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NSC Drone Strike Records Are Not Covered by FOIA

By Jonathan R. Tung, Esq. on January 28, 2016 5:59 AM

The Second Circuit recently decided to stand with the D.C. Circuit in ruling that the National Security Conference was outside of the reach of FOIA.

This means one thing: documents relating to drone strikes and other national security issues are that much more obscured from view.

NSC Is Not an "Independent Agency"

Main Street, an academic think tank working out of CUNY Law School was unsuccessful in its attempts to convince the Second Circuit of one contention: the National Security Conference is an agency with independent authority. Main Street had already lost at the district level. The group seemed to spiritually continue the work of the ACLU and The New York Times which had both attempted to loosen the strangle-hold that the NSC had on potentially controversial drone-strike papers.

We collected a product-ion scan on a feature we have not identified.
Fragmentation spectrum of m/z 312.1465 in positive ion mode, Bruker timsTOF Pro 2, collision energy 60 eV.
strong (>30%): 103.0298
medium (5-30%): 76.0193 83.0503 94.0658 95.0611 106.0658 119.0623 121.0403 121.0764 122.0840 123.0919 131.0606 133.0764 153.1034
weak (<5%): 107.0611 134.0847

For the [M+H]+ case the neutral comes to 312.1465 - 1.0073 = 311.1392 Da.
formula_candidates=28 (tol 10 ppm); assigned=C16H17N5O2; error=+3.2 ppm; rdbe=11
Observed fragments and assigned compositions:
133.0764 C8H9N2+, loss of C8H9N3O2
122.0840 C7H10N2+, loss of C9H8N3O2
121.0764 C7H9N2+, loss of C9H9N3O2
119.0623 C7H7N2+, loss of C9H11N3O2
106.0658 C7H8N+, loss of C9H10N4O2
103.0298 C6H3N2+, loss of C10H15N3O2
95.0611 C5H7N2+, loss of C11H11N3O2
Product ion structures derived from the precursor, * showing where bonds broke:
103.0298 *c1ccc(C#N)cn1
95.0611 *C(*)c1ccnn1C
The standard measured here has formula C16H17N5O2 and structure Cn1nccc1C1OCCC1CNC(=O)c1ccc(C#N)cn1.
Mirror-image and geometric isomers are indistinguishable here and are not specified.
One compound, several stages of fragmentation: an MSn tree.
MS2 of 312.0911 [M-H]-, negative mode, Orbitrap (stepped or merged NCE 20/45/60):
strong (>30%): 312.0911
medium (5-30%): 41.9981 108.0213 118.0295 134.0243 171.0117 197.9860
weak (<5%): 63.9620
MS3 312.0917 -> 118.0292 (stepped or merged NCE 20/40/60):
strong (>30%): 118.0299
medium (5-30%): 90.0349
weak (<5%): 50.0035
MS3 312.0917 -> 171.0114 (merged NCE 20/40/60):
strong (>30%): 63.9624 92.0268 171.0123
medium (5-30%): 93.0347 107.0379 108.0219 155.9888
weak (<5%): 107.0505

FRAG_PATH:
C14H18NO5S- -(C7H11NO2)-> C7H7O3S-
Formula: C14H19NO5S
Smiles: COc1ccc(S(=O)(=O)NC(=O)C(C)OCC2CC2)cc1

The basis of Main's argument was that the NSC's "pervasive decision making role in foreign policy and security issues has made it a federal agency subject to FOIA." Thus, this satisfies FOIA's "independent agency" element.

But the circuit disagreed and likened the NCS to a forum, not an agency. In essence, NCS is, according to the court, more like a meeting place of independent agents, not the agents themselves. Calling for FOIA to reach NCS documents would be tantamount to reaching the minutes of a meeting.

This loss means that public access to its documents shall remain, at least for now, impossible.

Second Circuit Secrecy

The appeal was a bit of a long shot. This is the second important ruling by the Second Circuit in only several months that has been what some legal scholars could call a boon for government-secrecy types. In November last year, the Second Circuit ruled that the United States government may compose and keep secret documents relating to legal justification for targeted drone strike killings in foreign lands. This was the ACLU and NYT case mentioned above.

FOIA and the DC Circuit

The NSC didn't always enjoy such vehement defense from the courts. FOIA reached the NSC up until 1996, when the D.C. Circuit switched course and ruled that the council was not an agency for purposes of the Act.

I suppose times really have changed.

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